LILA ~ Learning Innovations Laboratory at the Harvard Graduate School of Education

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  1. Marga Biller

    Power for All with Julie Battilana.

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    During the October gathering, we explored what agency looks like and what practices might lead to greater agency for all.  Among the puzzles we identified was the connection between agency and power.  To help us deepen our understanding, we invited Julie Battilana to share her research with the LILA community.  Julie is a scholar, educator, and advisor in the areas of social innovation and social change. She is a both a Professor at the Harvard Business School and Professor of Social Innovation at the Harvard Kennedy School.  Julie has recently published a book titled Power for All: How it Works and Why it's Everyone's Business with her co-author Tiziana Casciaro. 
  2. Marga Biller

    Trust – Harnessing the Power of Agency and Belonging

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    Comment
    People have an inherent need for belonging and agency, which can be fulfilled by trust in different ways. But just what is trust? It is the willingness to be vulnerable—to take a risk—in a relationship based on positive expectations of the trustee. And in the workplace belonging and agency matter because of their impact on job performance, commitment to the organization, and well-being. Mike’s research suggests that feeling trusted and having an opportunity to trust others can increase employees’ sense of belonging and agency. By a wide margin, the three biggest predictors of trust are ability, benevolence and integrity. (There is also trust propensity – a personality trait where someone is more willing to believe that others are reliable – but this can go away.) A few examples of trusting behavior include the supervisor’s willingness to rely on the employee’s skills and abilities, to disclose sensitive information or feelings to the employee, and to reduce monitoring of the employee. What are your thoughts? When have you experienced trust that led to your feeling a sense of agency, belonging and connection?
  3. Marga Biller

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    Comment
    What is the impact of multiple interfering change initiatives on employees? During the March LILA Harvard meeting, Rouven Kanitz shared the findings from a 4 year longitudinal qualitative study which revealed key factors that contributed to the harmful outcomes. The values and norms signaled by different initiatives led to negative individual emotional states such as those related to uncertainty (confusion and worry), moral (indignation and shock), and detachment (annoyance and apathy). Individual emotions were later translated into the social network and became collective emotion where a significant number of people were sharing, thinking, and feeling negative emotions. Over time, these negative emotions affected people who then became disengaged. This affected the performance of the change initiatives through delays, requirement of more resources, and departure of senior management.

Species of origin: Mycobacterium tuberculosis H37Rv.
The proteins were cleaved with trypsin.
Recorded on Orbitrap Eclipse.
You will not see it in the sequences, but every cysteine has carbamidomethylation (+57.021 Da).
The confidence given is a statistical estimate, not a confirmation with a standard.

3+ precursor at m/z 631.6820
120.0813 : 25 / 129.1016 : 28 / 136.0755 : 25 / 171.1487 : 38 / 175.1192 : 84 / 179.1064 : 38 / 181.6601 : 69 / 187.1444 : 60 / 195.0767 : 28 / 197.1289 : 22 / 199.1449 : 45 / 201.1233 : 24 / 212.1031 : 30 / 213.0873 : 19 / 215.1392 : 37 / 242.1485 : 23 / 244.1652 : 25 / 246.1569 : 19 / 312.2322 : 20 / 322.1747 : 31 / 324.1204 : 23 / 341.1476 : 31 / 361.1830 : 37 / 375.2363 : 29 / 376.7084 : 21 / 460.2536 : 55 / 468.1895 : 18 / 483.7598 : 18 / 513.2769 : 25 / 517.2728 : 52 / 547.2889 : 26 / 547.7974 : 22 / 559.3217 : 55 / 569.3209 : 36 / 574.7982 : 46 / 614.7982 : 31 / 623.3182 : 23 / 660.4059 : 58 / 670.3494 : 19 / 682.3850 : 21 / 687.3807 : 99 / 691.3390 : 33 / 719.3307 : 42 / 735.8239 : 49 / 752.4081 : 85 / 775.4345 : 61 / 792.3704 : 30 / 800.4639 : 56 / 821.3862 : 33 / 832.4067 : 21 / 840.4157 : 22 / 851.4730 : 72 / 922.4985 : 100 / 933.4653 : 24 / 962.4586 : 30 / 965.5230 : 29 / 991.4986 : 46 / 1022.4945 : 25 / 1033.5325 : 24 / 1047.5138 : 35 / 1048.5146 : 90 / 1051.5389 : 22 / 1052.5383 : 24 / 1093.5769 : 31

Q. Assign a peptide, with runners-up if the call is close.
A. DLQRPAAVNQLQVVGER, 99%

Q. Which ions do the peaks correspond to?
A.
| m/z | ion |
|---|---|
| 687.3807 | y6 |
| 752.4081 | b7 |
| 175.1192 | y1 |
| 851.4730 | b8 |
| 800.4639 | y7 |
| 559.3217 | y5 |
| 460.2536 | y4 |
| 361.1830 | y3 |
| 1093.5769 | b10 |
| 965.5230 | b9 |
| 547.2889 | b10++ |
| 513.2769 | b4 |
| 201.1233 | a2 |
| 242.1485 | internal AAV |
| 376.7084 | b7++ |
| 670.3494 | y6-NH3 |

4. Marga Biller

    Leadership in Times of Diversity: Astrid Homan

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    Comment
    What can leaders do to effectively manage diverse teams? If a diverse team is functioning well, what can a leader do to encourage the teams’ continued progress? Or conversely, if a diverse team is embroiled in conflict, how can a leader intervene in order to turn things around? Essentially, which competencies do leaders need in order to adapt and appropriately respond to their teams’ needs?
  5. Marga Biller

    Curiosity Where are You? Spencer Harrison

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    Comment
    Curiosity is a great source of new ideas, a great source of finding these patterns – and yet the majority of people don’t feel like they have permission to be curious at work. Spencer and his colleagues spent six months creating a new set of measures to assess curiosity. During this process, he and his colleagues identified that there are different types of curiosity. There is productive curiosity – where someone is actively investigating problems that are associated with the work that they’re doing. And unproductive curiosity, where someone is taking a break at work to look at something else – usually sports or social media related and doesn’t have anything to do with work. These two types have different consequences.
  6. Marga Biller

    Scaffolding Learning: Conceptualizing and measuring an organization that learns.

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    Comment
    "What does it look like when learning becomes an intentional part of the business strategy? People are aligned around a common vision. They sense and interpret their changing environment. They generate new knowledge which they use, in turn, to create innovative products and services to meet customer needs. We have identified seven action imperatives that characterize companies traveling toward this goal."

Harvard Graduate School of Education